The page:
Hypothesis No. 4: Voters are behaving tactically. Biden was the only real alternative to Sanders in South Carolina, and he may be the only real alternative going forward.

Tactical voting is something you hear a lot about in multi-party systems like the United Kingdom’s, where voters are trying to find the most viable candidate from a number of similar alternatives (for example, from among the various parties that opposed Brexit). The same dynamics potentially hold in multi-candidate presidential primaries, and we’ve already seen evidence of it. In New Hampshire, voters flocked to Pete Buttigieg and Amy Klobuchar in the closing days of the campaign and away from Biden and Elizabeth Warren. In South Carolina, tactical voting may have worked in Biden’s favor, instead. Biden was fairly clearly the most viable alternative to Sanders, so voters for candidates like Tom Steyer and Buttigieg may have gravitated toward him in the closing days of the campaign.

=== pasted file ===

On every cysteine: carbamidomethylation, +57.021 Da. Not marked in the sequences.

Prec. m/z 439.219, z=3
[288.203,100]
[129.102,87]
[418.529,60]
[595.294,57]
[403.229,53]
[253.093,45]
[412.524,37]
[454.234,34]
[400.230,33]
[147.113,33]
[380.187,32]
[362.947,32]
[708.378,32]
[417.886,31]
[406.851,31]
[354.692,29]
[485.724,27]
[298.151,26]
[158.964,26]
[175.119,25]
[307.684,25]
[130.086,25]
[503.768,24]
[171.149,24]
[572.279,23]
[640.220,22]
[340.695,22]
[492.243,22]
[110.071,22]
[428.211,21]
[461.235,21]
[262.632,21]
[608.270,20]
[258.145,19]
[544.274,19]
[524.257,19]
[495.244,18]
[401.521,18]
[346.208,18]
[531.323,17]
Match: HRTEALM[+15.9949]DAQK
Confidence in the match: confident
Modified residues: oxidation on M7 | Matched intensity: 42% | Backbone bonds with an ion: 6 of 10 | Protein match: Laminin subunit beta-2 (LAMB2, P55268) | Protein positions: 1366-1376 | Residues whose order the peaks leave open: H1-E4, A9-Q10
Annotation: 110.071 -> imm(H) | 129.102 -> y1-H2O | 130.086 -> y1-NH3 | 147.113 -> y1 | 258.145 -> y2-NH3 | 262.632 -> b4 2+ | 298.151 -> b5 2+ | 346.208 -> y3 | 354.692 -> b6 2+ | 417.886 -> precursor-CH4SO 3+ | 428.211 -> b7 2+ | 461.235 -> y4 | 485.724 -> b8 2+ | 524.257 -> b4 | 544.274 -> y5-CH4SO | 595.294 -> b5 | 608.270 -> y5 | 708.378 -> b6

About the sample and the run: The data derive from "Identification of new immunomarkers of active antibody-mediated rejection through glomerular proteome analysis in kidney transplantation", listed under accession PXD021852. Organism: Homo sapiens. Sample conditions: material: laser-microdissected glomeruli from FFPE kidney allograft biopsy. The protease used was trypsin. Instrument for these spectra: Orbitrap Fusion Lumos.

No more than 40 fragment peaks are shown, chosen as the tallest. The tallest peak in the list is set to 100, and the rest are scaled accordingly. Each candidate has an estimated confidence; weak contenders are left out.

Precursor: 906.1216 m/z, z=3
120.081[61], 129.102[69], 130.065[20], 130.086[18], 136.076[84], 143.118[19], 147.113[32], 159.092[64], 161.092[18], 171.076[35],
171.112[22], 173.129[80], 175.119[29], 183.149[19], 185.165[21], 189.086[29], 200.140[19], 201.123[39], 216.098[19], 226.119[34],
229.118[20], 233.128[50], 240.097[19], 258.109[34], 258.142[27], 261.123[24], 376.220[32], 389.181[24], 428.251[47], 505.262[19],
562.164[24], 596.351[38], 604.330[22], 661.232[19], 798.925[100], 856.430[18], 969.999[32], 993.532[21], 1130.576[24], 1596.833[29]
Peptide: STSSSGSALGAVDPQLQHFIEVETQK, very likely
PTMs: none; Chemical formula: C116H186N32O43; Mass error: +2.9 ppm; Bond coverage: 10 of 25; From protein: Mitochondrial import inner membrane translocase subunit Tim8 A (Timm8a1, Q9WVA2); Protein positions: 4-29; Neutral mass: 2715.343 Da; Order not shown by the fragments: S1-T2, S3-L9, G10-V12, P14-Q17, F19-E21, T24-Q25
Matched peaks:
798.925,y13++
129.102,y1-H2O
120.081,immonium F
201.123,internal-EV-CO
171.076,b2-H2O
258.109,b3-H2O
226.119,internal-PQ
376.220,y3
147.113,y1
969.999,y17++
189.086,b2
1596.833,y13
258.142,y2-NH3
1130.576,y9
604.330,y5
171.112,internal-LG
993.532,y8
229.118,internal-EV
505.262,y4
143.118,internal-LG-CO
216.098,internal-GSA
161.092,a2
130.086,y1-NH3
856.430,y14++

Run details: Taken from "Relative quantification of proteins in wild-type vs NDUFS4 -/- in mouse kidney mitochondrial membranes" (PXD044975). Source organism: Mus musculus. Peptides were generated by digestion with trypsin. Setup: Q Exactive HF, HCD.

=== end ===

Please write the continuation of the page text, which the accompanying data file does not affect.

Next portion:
Degree of concern for Sanders if this hypothesis is true: High. First, if voters are actively looking for alternatives to Sanders — but just can’t settle on which one is best — that can’t be good news for him, and gives some credence to the “lanes” theory of the race in which the moderate vote could eventually consolidate behind one alternative to Sanders. The South Carolina exit poll had Sanders’s favorability rating at just 51 percent, which is some of the stronger evidence for a ceiling on his support so far.